However, cats that have been cornered or feel they cannot escape typically assume the belly up position, too. This time you’ll see its sharp teeth and its claws fully extended like Wolverine’s. Listen to it and if you hear growling instead of purring, you’d better back off.
- The Halloween Pose
The classic Halloween pose of cats is often mistaken as a frightened cat. As a matter of fact, this behavior is typically seen in cats that feel threatened. They assume the archetypal stance – arched back, claws fully extended, fur along its back standing upright, and an unmistakable bottle brush-like posture of its tail – in an attempt to look bigger than it really is. It’s like the porcupine that raises all of its quills in an effort to dissuade larger predators from carrying out their intentions. If you see this pose in your cat, don’t mess with it.
There are two schools of thought when it comes to the rubbing behavior of cats. On one side of the spectrum are those that say the rubbing is more an indication of a cat’s affection, trust, and passion for the pet parent being rubbed against.
The other notion is that rubbing is a cat’s way of marking its ‘property’ or ‘territory’. Many felines are observed to rub their bodies against toys, chairs, and almost everything and anything in sight. The behavior is their way of saying that such a particular item is ‘theirs’.
- Making Biscuits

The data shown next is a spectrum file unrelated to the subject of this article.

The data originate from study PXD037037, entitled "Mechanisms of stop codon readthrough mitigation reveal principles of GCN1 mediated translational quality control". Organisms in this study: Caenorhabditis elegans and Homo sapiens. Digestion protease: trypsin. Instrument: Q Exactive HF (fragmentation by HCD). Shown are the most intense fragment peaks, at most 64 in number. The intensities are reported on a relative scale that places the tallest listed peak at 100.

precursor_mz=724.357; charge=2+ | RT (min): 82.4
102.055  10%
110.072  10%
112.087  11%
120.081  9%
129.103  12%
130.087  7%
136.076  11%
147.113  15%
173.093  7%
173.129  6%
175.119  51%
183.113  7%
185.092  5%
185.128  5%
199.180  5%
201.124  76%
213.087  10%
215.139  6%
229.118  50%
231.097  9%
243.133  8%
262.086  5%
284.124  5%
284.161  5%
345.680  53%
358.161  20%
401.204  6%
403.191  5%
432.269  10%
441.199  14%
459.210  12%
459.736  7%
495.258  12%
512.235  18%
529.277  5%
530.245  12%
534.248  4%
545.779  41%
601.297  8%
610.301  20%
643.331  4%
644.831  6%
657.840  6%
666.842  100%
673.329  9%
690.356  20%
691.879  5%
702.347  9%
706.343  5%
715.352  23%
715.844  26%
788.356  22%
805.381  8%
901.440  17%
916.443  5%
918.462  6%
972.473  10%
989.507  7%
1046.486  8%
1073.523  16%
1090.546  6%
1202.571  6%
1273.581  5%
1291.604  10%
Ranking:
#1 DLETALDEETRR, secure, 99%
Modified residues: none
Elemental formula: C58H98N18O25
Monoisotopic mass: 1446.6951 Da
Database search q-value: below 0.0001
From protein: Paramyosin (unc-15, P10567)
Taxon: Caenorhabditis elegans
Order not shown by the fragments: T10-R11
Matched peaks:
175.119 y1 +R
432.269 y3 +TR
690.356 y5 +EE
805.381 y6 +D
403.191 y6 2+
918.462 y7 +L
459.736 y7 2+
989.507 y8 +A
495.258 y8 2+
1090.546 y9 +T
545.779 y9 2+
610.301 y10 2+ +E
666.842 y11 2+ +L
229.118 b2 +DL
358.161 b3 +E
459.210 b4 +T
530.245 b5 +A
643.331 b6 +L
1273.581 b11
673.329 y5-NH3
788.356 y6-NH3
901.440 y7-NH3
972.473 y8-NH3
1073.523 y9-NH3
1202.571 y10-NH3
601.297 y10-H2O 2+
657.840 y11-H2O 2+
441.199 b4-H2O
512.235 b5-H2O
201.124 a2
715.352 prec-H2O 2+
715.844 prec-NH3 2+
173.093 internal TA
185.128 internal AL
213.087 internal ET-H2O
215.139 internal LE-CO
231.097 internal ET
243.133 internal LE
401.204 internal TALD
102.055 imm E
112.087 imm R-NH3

In case you haven’t noticed, most cats actually work their paws on soft, cushiony surfaces as if they are kneading dough. Experts believe that this is a holdover behavior from the cat’s kittenhood. In order to express more milk from their mother cat’s breasts, kittens will have to ‘knead’ or push against the breast tissues to help bring out more milk. Technically, it is a behavior that often indicates happiness and a feeling of contentment for the cat.
- The Flehmen Response
Aside from their nose, cats also use another body organ to gather more olfactory information about certain things in the environment. This body organ is called the Jacobson’s organ and it is located right on the roof of the cat’s mouth. The Jacobson’s organ is believed to be connected to the cat’s olfactory bulbs in the nose.
When a cat smells something really interesting, it will usually lift its head and slightly open its mouth. This is to allow the Jacobson’s organ to receive the scent of the ‘item’ which is then integrated with the olfactory information from the cat’s nose. So don’t be surprised if your cat smells something and then all of sudden lifts its head and opens its mouth before squinting its eyes. It just means it finds that ‘thing’ really interesting.
There are many more behaviors and body language that cats use to communicate with other cats and with their human pet parents. Learning the most common ones should help you gain a better understanding of your cat’s unique personality as a pet.
- 5 Keys to Decoding Your Cat’s Body Language, VetStreet
- Pet Behavior Tips: Understanding Feline Body Language, Arizona Humane Society
- What Your Cat’s Body Language is Saying, Pets WebMD